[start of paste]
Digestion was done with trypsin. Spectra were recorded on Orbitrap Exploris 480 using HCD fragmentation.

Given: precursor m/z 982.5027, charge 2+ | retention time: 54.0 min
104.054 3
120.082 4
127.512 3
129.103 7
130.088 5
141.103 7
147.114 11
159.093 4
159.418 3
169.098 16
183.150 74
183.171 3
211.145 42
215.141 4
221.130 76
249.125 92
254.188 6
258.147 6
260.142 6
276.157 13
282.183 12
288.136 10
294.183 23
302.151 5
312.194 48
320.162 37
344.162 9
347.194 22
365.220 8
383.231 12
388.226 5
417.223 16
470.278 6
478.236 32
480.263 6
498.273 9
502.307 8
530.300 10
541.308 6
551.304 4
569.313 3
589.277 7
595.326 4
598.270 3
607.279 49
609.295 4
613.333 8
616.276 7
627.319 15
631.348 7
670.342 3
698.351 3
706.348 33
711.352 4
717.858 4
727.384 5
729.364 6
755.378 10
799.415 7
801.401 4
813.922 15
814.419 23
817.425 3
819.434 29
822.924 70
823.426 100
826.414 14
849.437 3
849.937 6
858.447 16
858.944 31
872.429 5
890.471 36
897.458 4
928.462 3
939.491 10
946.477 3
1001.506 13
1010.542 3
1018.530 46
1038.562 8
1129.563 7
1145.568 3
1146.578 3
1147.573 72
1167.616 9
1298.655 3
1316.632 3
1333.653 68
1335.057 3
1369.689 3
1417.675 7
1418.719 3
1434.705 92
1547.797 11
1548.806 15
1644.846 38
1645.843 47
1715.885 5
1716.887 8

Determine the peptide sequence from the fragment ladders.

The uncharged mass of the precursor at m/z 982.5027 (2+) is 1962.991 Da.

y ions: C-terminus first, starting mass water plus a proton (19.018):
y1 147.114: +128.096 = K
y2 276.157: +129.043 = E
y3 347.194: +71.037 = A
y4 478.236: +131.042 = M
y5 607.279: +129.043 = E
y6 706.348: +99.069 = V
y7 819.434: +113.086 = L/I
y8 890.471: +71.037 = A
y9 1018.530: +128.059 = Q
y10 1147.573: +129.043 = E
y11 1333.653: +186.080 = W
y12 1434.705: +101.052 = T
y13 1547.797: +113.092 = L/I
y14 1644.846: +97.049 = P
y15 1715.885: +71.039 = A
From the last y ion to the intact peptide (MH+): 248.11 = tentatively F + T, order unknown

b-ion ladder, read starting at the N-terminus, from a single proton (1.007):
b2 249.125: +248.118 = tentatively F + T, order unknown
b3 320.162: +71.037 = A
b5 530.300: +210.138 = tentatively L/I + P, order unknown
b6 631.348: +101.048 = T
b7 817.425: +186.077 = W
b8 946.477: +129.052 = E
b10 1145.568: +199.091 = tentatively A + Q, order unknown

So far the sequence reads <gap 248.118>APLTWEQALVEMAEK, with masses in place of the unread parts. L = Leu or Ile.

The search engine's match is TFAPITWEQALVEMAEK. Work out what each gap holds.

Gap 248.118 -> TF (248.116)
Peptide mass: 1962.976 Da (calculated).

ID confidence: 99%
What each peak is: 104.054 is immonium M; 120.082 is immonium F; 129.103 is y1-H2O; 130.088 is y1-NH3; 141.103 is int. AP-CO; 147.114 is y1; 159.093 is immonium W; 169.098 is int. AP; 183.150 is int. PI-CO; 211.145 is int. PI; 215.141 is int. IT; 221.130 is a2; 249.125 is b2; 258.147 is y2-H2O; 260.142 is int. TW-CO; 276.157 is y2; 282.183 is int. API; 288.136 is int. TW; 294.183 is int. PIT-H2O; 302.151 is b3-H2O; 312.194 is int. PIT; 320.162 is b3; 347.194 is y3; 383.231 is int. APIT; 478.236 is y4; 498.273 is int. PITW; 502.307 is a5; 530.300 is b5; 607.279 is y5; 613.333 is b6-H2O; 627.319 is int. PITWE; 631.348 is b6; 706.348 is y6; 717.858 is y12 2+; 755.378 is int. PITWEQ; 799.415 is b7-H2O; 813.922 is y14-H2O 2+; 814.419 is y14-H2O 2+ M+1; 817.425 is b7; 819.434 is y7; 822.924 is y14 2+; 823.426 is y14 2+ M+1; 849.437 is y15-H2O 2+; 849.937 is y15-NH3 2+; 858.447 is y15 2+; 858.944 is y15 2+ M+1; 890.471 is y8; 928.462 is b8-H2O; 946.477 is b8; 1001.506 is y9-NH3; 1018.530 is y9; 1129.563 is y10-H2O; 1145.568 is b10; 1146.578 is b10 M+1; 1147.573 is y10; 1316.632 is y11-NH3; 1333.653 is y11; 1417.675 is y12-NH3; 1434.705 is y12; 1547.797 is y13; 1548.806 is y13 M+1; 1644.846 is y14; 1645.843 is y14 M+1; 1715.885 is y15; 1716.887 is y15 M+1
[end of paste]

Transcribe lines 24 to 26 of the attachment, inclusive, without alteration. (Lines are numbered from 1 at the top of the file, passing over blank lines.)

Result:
288.136 10
294.183 23
302.151 5